How To Become a Registered Agent
When starting a business, you may incorporate your business in one state, operate in another, and locate in yet a different state. So how can your company be all those places at once? With the help of a registered agent.
What Is a Registered Agent?
A registered agent is a person or business located in a state representing the company in that state. For example, if a Delaware corporation located in New York were doing business in New Jersey, that company would need a registered agent in each state.
A registered agent is required when you form a corporation or limited liability company (LLC). When filing articles of incorporation for a corporation or articles of organization for an LLC, you include the registered agent's name and address. In addition, if you register to do business in another state, you need a registered agent to represent you there.
The agent is your company contact in that state. They provide a physical office address. Additionally, they receive mail, lawsuits, and legal and tax information for your company.
Who Can Be a Registered Agent?
A person, age 18 or older, or a business located in that state, can serve as a registered agent. However, they must have a physical office address to receive mail. A post office box is not allowed.
The registered agent must be present during business hours to act as the company representative. You can have an employee service as your registered agent. Alternatively, you may use your lawyer or accountant as a registered agent.
If you are forming your own company and reside in that state, you can act as the registered agent. It is convenient, and you don't have to pay a fee to a registered agent.
However, being your own registered agent may not suit you. For example, if you aren't available during regular business hours or aren't willing to accept lawsuits at your place of business.
Commercial Registered Agents
A "commercial registered agent" is a registered agent service company representing hundreds if not thousands of companies. These service companies receive and forward mail and annual franchise tax reports on your behalf for a fee.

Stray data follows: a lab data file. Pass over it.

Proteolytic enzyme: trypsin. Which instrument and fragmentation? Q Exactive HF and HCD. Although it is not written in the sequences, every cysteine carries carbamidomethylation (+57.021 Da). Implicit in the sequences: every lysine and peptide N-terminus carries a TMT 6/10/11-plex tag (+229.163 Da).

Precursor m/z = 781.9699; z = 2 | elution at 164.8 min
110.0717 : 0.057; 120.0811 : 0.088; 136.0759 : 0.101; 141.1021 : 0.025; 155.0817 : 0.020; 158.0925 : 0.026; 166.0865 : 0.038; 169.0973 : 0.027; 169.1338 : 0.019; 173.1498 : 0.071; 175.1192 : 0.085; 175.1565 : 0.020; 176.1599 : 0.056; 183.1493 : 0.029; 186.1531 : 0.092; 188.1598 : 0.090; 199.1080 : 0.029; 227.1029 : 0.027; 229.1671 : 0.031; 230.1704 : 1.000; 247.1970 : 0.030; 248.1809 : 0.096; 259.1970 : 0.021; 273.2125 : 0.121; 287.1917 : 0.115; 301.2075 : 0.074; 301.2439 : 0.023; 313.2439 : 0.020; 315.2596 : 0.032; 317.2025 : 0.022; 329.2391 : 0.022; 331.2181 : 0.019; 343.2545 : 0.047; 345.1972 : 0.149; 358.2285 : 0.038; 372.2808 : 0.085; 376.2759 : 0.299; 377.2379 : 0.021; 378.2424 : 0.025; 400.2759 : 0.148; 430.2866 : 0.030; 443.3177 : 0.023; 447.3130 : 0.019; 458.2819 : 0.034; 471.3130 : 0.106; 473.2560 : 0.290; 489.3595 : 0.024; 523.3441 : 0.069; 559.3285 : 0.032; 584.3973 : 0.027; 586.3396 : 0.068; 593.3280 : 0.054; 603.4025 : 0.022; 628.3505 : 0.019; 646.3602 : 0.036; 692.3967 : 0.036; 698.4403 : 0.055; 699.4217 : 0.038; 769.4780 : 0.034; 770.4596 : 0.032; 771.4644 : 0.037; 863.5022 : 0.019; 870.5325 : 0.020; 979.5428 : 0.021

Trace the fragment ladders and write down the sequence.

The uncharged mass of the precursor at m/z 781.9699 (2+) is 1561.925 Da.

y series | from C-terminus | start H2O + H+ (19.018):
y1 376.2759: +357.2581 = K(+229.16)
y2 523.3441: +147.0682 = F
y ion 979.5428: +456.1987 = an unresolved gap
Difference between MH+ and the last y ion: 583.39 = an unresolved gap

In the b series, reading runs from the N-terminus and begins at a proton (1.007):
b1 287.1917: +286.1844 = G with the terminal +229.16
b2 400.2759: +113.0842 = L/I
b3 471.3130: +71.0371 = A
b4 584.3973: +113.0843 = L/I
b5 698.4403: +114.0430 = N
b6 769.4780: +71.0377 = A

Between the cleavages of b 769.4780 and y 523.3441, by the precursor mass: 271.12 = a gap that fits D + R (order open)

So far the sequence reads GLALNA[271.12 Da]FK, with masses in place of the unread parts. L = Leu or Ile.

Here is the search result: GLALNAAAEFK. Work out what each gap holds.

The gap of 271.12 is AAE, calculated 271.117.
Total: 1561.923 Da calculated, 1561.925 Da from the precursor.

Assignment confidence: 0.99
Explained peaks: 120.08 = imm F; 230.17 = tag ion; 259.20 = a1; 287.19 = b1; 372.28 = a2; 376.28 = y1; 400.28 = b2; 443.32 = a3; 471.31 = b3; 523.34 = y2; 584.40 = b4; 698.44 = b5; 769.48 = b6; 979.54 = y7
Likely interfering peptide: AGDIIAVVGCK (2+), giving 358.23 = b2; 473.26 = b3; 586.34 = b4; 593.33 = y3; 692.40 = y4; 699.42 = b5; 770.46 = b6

You can find many registered agent service companies online. First, however, consider the pros and cons of using a third party as your registered agent. Then, see if a third-party registered agent is best for your business.
What Does a Registered Agent Do?
The primary function of a registered or statutory agent is to represent the corporation or LLC and receive tax, legal, and official correspondence. They also accept service of process, meaning acceptance of lawsuit notifications, for your corporation or LLC.
Other services include:
- Providing a physical address for the corporation or LLC
- Being available during regular business hours for the company
- Accepting service of process for the corporation or LLC
- Forwarding mail, tax, or lawsuit notices to the company
- Filing annual franchise tax reports
How Do You Become a Registered Agent?
If you have a physical address in the state, are 18 years or older, and can act as a company representative, you may serve as a registered agent.
The company lists your name and address on corporate formation filings or registrations with the secretary of state. So now your information is part of a state record. Anyone can search to find out who the registered agent is of a company.
Can You Change Your Registered Agent?
It is easy to change a registered agent if necessary. First, file a Change of Agent form with your secretary of state. Many states allow you to file online. On this form, you include the new registered agent's name and address. Then update any paperwork to reflect the new registered agent's information.
Do You Need a Lawyer?
You can file the corporate formation documents yourself, naming your registered agent and address. However, if you are uncertain about where you may need to file, it is wise to consult a small business attorney.
For example, if you plan to operate in many states, knowing where you need to register to do business is helpful. A lawyer may also know people or companies that may serve as your registered agent.
You Don’t Have To Solve This on Your Own – Get a Lawyer’s Help
Meeting with a lawyer can help you understand your options and how to best protect your rights. Visit our attorney directory to find a lawyer near you who can help.